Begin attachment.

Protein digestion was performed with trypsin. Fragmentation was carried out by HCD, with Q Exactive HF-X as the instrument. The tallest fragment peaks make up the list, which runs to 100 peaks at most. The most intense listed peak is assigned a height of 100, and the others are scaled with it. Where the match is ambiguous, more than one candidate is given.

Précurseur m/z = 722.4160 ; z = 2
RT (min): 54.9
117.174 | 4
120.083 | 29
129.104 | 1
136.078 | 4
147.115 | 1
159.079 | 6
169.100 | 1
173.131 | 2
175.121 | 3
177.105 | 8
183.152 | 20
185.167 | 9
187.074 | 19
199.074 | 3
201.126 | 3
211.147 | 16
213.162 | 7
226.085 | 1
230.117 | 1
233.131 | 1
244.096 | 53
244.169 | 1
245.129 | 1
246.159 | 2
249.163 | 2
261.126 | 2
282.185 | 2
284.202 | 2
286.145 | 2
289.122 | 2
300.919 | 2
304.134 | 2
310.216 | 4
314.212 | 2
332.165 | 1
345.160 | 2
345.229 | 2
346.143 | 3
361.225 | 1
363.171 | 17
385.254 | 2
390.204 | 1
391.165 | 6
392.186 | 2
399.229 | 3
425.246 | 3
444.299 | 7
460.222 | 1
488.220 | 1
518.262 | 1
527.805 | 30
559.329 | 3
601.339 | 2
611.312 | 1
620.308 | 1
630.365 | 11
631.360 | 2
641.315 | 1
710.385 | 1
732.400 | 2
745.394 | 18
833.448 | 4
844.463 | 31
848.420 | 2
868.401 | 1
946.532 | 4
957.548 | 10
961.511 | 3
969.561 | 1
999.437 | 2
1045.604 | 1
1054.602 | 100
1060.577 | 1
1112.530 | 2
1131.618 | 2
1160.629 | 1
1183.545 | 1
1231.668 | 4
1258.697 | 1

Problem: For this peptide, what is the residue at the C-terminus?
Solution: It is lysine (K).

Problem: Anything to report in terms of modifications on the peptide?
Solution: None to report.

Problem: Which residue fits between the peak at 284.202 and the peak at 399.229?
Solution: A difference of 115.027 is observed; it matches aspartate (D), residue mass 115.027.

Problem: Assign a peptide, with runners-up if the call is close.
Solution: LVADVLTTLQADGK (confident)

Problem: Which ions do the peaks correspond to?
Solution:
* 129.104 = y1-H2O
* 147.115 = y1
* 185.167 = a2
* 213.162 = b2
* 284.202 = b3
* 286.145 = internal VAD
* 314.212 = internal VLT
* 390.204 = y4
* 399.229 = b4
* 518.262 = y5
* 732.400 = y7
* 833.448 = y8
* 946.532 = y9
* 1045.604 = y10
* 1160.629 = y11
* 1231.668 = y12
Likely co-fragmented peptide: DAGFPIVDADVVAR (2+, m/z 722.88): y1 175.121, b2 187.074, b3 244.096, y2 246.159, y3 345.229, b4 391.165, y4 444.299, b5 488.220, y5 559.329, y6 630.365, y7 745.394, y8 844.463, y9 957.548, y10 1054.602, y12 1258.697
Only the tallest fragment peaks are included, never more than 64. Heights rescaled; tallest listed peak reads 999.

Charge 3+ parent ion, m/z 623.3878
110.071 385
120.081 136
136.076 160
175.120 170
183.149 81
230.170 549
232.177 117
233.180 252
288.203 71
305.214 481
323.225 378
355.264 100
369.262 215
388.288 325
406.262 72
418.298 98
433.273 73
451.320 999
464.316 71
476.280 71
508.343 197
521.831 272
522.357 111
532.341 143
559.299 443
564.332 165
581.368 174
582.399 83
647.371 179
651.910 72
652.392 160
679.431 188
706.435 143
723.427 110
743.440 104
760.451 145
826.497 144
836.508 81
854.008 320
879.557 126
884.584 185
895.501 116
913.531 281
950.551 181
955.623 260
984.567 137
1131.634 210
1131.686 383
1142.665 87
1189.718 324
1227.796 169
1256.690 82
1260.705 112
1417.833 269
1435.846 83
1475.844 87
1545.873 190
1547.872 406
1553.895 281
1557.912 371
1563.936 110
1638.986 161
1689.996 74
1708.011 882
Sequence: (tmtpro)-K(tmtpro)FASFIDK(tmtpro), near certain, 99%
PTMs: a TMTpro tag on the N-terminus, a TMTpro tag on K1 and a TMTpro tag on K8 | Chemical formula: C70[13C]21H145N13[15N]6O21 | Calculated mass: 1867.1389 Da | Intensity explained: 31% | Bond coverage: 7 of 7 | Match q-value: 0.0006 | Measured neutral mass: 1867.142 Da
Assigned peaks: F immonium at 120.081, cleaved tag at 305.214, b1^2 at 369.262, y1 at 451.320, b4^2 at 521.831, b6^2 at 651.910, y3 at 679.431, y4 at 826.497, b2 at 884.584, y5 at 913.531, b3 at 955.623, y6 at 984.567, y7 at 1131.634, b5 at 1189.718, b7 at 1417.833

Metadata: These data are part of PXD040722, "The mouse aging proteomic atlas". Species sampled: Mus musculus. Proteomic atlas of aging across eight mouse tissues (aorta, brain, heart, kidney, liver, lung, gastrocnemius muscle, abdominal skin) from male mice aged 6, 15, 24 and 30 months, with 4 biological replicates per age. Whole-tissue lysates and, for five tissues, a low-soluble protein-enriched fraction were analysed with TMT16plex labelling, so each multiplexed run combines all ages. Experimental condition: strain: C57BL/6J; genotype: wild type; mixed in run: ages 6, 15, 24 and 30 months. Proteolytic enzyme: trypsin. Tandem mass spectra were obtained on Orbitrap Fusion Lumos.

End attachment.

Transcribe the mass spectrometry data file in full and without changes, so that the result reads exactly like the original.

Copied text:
Protein digestion was performed with trypsin. Fragmentation was carried out by HCD, with Q Exactive HF-X as the instrument. The tallest fragment peaks make up the list, which runs to 100 peaks at most. The most intense listed peak is assigned a height of 100, and the others are scaled with it. Where the match is ambiguous, more than one candidate is given.

Précurseur m/z = 722.4160 ; z = 2
RT (min): 54.9
117.174 | 4
120.083 | 29
129.104 | 1
136.078 | 4
147.115 | 1
159.079 | 6
169.100 | 1
173.131 | 2
175.121 | 3
177.105 | 8
183.152 | 20
185.167 | 9
187.074 | 19
199.074 | 3
201.126 | 3
211.147 | 16
213.162 | 7
226.085 | 1
230.117 | 1
233.131 | 1
244.096 | 53
244.169 | 1
245.129 | 1
246.159 | 2
249.163 | 2
261.126 | 2
282.185 | 2
284.202 | 2
286.145 | 2
289.122 | 2
300.919 | 2
304.134 | 2
310.216 | 4
314.212 | 2
332.165 | 1
345.160 | 2
345.229 | 2
346.143 | 3
361.225 | 1
363.171 | 17
385.254 | 2
390.204 | 1
391.165 | 6
392.186 | 2
399.229 | 3
425.246 | 3
444.299 | 7
460.222 | 1
488.220 | 1
518.262 | 1
527.805 | 30
559.329 | 3
601.339 | 2
611.312 | 1
620.308 | 1
630.365 | 11
631.360 | 2
641.315 | 1
710.385 | 1
732.400 | 2
745.394 | 18
833.448 | 4
844.463 | 31
848.420 | 2
868.401 | 1
946.532 | 4
957.548 | 10
961.511 | 3
969.561 | 1
999.437 | 2
1045.604 | 1
1054.602 | 100
1060.577 | 1
1112.530 | 2
1131.618 | 2
1160.629 | 1
1183.545 | 1
1231.668 | 4
1258.697 | 1

Problem: For this peptide, what is the residue at the C-terminus?
Solution: It is lysine (K).

Problem: Anything to report in terms of modifications on the peptide?
Solution: None to report.

Problem: Which residue fits between the peak at 284.202 and the peak at 399.229?
Solution: A difference of 115.027 is observed; it matches aspartate (D), residue mass 115.027.

Problem: Assign a peptide, with runners-up if the call is close.
Solution: LVADVLTTLQADGK (confident)

Problem: Which ions do the peaks correspond to?
Solution:
* 129.104 = y1-H2O
* 147.115 = y1
* 185.167 = a2
* 213.162 = b2
* 284.202 = b3
* 286.145 = internal VAD
* 314.212 = internal VLT
* 390.204 = y4
* 399.229 = b4
* 518.262 = y5
* 732.400 = y7
* 833.448 = y8
* 946.532 = y9
* 1045.604 = y10
* 1160.629 = y11
* 1231.668 = y12
Likely co-fragmented peptide: DAGFPIVDADVVAR (2+, m/z 722.88): y1 175.121, b2 187.074, b3 244.096, y2 246.159, y3 345.229, b4 391.165, y4 444.299, b5 488.220, y5 559.329, y6 630.365, y7 745.394, y8 844.463, y9 957.548, y10 1054.602, y12 1258.697
Only the tallest fragment peaks are included, never more than 64. Heights rescaled; tallest listed peak reads 999.

Charge 3+ parent ion, m/z 623.3878
110.071 385
120.081 136
136.076 160
175.120 170
183.149 81
230.170 549
232.177 117
233.180 252
288.203 71
305.214 481
323.225 378
355.264 100
369.262 215
388.288 325
406.262 72
418.298 98
433.273 73
451.320 999
464.316 71
476.280 71
508.343 197
521.831 272
522.357 111
532.341 143
559.299 443
564.332 165
581.368 174
582.399 83
647.371 179
651.910 72
652.392 160
679.431 188
706.435 143
723.427 110
743.440 104
760.451 145
826.497 144
836.508 81
854.008 320
879.557 126
884.584 185
895.501 116
913.531 281
950.551 181
955.623 260
984.567 137
1131.634 210
1131.686 383
1142.665 87
1189.718 324
1227.796 169
1256.690 82
1260.705 112
1417.833 269
1435.846 83
1475.844 87
1545.873 190
1547.872 406
1553.895 281
1557.912 371
1563.936 110
1638.986 161
1689.996 74
1708.011 882
Sequence: (tmtpro)-K(tmtpro)FASFIDK(tmtpro), near certain, 99%
PTMs: a TMTpro tag on the N-terminus, a TMTpro tag on K1 and a TMTpro tag on K8 | Chemical formula: C70[13C]21H145N13[15N]6O21 | Calculated mass: 1867.1389 Da | Intensity explained: 31% | Bond coverage: 7 of 7 | Match q-value: 0.0006 | Measured neutral mass: 1867.142 Da
Assigned peaks: F immonium at 120.081, cleaved tag at 305.214, b1^2 at 369.262, y1 at 451.320, b4^2 at 521.831, b6^2 at 651.910, y3 at 679.431, y4 at 826.497, b2 at 884.584, y5 at 913.531, b3 at 955.623, y6 at 984.567, y7 at 1131.634, b5 at 1189.718, b7 at 1417.833

Metadata: These data are part of PXD040722, "The mouse aging proteomic atlas". Species sampled: Mus musculus. Proteomic atlas of aging across eight mouse tissues (aorta, brain, heart, kidney, liver, lung, gastrocnemius muscle, abdominal skin) from male mice aged 6, 15, 24 and 30 months, with 4 biological replicates per age. Whole-tissue lysates and, for five tissues, a low-soluble protein-enriched fraction were analysed with TMT16plex labelling, so each multiplexed run combines all ages. Experimental condition: strain: C57BL/6J; genotype: wild type; mixed in run: ages 6, 15, 24 and 30 months. Proteolytic enzyme: trypsin. Tandem mass spectra were obtained on Orbitrap Fusion Lumos.